Malawi Electoral Commission (MEC) has suffered a fresh blow after the High Court sitting as a Constitutional Court dismissed its application to extend the inspection exercise of presidential ballots in the May 21 Tripartite Elections.
Through an ex-parte application, MEC lawyers wanted the court to extend the inspection period, which ended on Sunday, saying it was not enough to assess all the said documents.
But in a ruling dated July 4 2019, the court dismissed MEC’s application, observing that it was not carefully considered.
Reads the ruling in part: “The court finds the application ill-conceived on the grounds that the disclosures as ordered by the court were sought by the second petitioner [Lazarus Chakwera of Malawi Congress Party-MCP] and not the second respondent [MEC].
“In any event, the material, the subject of the order of disclosure, are documents emanating from or authored by the second respondent [MEC] itself. Therefore, the application is dismissed.”
In an interview last evening, private practice lawyer Tamando Chokotho, a member of the MEC legal team in the case, said the application to extend ballot inspection could have benefitted all parties in the case.
He said the lawyers did not complete looking at all the documents the court ordered to be re-examined in the warehouses.
Said Chokotho: “We wanted to be allowed to finish looking at all the documents. Unfortunately, the court declined that we shouldn’t finish.
“So, the court ordered us to look at all the documents and the same court said we shouldn’t be given enough time to look at them. This could have benefited everyone involved in the case.”
In the case, set to start on July 29 2019, UTM Party president Saulos Chilima is the first petitioner while Chakwera is the second petitioner. President Peter Mutharika, by virtue of being the declared winner of the presidential election, is the first respondent with MEC as the second respondent.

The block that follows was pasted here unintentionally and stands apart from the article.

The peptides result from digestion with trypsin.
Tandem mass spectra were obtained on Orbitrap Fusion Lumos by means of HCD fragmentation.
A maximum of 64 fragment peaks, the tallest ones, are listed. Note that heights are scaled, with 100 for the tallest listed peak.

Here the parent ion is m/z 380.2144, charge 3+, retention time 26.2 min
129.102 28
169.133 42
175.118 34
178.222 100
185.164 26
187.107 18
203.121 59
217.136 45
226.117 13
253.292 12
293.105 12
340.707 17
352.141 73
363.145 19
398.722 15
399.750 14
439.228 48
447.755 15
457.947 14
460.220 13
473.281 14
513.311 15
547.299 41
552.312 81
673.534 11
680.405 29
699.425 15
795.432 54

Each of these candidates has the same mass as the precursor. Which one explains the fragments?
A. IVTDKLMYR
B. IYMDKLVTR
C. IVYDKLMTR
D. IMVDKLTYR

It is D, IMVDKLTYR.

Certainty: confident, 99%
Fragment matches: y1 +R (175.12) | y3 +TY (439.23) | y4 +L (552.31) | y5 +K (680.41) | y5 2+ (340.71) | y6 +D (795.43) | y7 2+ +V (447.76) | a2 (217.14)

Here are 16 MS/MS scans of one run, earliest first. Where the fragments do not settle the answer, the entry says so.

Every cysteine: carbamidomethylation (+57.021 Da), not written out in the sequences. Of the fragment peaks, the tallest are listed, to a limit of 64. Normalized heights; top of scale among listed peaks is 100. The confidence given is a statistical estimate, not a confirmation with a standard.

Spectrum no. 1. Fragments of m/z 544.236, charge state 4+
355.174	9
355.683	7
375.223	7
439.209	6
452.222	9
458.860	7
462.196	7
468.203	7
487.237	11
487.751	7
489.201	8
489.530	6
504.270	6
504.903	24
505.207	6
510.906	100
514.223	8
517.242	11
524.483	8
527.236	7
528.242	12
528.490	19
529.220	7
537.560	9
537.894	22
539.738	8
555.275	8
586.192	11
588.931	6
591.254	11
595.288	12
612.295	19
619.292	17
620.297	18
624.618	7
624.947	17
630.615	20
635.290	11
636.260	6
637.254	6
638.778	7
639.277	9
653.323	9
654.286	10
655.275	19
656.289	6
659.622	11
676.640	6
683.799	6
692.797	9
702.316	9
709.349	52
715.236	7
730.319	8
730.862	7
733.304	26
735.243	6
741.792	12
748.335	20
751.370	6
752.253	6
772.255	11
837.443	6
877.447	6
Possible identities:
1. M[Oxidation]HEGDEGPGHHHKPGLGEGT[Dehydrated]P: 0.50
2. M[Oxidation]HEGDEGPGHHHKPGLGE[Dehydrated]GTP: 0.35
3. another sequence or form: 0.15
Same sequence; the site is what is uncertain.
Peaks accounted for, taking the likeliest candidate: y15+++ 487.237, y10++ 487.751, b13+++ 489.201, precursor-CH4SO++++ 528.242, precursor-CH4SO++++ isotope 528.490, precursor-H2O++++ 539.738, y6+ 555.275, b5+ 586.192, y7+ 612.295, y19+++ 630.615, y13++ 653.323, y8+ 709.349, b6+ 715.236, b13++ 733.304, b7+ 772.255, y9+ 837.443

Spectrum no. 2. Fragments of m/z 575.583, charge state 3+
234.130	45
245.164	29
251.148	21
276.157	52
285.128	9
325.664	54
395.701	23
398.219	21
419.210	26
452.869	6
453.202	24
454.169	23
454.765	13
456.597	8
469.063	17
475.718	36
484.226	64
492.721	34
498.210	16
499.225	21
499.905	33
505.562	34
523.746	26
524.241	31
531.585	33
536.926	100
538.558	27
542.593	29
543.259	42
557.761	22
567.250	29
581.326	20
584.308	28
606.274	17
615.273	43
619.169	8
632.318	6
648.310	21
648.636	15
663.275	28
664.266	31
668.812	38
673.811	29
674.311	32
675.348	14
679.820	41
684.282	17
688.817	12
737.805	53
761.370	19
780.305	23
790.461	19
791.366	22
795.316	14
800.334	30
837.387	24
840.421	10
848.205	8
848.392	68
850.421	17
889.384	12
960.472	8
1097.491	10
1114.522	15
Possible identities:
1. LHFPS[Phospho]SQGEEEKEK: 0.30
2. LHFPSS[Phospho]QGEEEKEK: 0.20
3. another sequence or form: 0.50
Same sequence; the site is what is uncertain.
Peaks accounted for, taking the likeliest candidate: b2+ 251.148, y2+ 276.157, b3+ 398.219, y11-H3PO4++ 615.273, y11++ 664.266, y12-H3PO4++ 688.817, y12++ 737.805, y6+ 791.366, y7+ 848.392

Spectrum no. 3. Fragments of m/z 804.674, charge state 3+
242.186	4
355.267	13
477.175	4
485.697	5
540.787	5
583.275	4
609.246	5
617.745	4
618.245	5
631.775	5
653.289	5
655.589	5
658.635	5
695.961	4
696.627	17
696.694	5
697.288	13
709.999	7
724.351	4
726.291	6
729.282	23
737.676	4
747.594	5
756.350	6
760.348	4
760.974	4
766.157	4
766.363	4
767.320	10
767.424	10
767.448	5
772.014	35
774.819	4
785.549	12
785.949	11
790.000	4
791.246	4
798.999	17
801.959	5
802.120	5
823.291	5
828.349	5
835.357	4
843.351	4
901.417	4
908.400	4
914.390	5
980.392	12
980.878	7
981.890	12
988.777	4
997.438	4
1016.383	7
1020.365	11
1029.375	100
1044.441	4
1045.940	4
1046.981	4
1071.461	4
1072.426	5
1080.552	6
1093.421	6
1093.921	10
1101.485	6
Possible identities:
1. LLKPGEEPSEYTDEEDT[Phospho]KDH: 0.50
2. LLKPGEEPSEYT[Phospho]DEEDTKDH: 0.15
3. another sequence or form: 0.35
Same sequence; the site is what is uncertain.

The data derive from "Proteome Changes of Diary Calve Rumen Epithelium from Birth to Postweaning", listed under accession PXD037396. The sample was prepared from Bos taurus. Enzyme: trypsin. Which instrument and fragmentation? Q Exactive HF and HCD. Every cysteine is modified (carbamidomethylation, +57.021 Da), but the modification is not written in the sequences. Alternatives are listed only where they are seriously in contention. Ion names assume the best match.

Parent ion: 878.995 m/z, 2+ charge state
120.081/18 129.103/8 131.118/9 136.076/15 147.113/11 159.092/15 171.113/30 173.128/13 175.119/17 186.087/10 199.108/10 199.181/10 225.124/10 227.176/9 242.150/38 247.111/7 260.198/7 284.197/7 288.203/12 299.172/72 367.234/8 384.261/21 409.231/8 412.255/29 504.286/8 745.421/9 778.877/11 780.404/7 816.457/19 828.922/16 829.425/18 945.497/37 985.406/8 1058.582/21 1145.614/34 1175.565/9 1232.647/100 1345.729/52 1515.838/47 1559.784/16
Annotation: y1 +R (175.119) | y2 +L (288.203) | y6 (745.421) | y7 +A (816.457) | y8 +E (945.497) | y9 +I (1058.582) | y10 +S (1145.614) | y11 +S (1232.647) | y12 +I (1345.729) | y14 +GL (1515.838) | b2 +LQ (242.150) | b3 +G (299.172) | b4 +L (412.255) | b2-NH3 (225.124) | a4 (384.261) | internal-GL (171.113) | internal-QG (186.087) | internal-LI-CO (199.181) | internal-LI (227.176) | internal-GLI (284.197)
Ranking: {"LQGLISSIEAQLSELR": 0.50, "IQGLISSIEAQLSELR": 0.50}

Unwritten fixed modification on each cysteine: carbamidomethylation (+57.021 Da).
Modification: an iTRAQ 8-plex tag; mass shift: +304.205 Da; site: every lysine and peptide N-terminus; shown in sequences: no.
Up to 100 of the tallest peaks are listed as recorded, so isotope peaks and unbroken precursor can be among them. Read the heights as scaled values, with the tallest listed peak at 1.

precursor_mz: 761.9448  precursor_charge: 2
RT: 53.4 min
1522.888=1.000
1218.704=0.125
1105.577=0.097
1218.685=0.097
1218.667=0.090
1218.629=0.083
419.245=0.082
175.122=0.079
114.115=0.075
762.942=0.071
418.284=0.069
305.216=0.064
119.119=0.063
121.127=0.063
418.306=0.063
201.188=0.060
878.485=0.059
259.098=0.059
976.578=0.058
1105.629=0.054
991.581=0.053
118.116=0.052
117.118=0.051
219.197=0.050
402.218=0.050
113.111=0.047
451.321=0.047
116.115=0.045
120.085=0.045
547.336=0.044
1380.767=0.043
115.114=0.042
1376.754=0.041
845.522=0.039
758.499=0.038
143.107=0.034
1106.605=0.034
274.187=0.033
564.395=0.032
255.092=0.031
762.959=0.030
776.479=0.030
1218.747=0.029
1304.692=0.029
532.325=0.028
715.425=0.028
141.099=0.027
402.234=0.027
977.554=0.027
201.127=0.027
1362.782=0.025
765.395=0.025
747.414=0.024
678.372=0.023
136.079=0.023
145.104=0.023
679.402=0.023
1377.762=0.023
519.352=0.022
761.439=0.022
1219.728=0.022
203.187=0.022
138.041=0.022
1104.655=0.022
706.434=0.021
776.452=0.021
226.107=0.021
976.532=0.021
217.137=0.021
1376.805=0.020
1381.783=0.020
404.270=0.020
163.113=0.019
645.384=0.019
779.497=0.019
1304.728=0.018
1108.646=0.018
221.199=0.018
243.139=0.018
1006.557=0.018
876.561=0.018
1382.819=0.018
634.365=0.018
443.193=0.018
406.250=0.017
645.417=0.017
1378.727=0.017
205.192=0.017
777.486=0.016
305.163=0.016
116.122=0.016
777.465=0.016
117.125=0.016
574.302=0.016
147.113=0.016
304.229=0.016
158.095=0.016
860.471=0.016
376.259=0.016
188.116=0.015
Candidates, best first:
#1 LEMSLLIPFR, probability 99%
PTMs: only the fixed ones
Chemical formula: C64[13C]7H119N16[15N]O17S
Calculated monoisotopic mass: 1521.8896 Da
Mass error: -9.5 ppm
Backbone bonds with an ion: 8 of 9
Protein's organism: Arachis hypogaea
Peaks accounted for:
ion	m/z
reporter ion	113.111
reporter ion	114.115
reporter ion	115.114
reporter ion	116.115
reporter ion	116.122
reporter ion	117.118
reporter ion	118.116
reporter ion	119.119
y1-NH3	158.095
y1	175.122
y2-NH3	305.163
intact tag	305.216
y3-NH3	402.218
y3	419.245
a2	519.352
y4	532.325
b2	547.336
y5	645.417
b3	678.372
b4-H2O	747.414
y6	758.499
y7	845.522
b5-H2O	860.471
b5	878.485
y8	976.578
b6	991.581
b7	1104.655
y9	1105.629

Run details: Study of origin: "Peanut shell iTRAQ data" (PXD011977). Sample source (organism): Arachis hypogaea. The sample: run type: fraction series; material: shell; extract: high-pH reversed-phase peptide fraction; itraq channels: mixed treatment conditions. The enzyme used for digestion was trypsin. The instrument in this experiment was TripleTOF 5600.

On June 27, the five-judge panel of the Constitutional Court ordered specific disclosures by the electoral body, including provision of documents on audited election results to the court within 11 days.
The petitioners also got the court’s favour to have ballots and polling materials that would form part of the evidence in court safely kept by the Clerk of Parliament under conditions of strict security.
Further, the court also directed that parties to the case should exchange or serve each other relevant documents, including responses, before July 29 when hearing of the substantive matter to the case is set to start.
In an interview on Thursday, private practice lawyer Chikosa Silungwe, who is lead counsel for Chilima, said the exercise started on Wednesday in Blantyre and was scheduled to extend to Lilongwe and Mzuzu.
He said: “The team will then move to Lilongwe where they will conduct similar exercises at Parliament warehouses before moving to Mzuzu. Thereafter, we will analyse what we have found as we build the case.”
The exercise, being coordinated by the office of the registrar of the High Court and Malawi Supreme Court of Appeal, is restricted to lawyers of the two petitioners—Chilima and Chakwera and respondents Mutharika and MEC—and other stakeholders.
During a visit to the warehouse in Blantyre rented by Parliament for keeping the ballots before their disposal, there was tight security with only specific and pre-cleared people allowed in.
Legal teams, court, Parliament and MEC staff were seen in the warehouse where ballot boxes and ballot papers are kept.
In the case, Chilima and Chakwera are seeking nullification of presidential election results over alleged irregularities.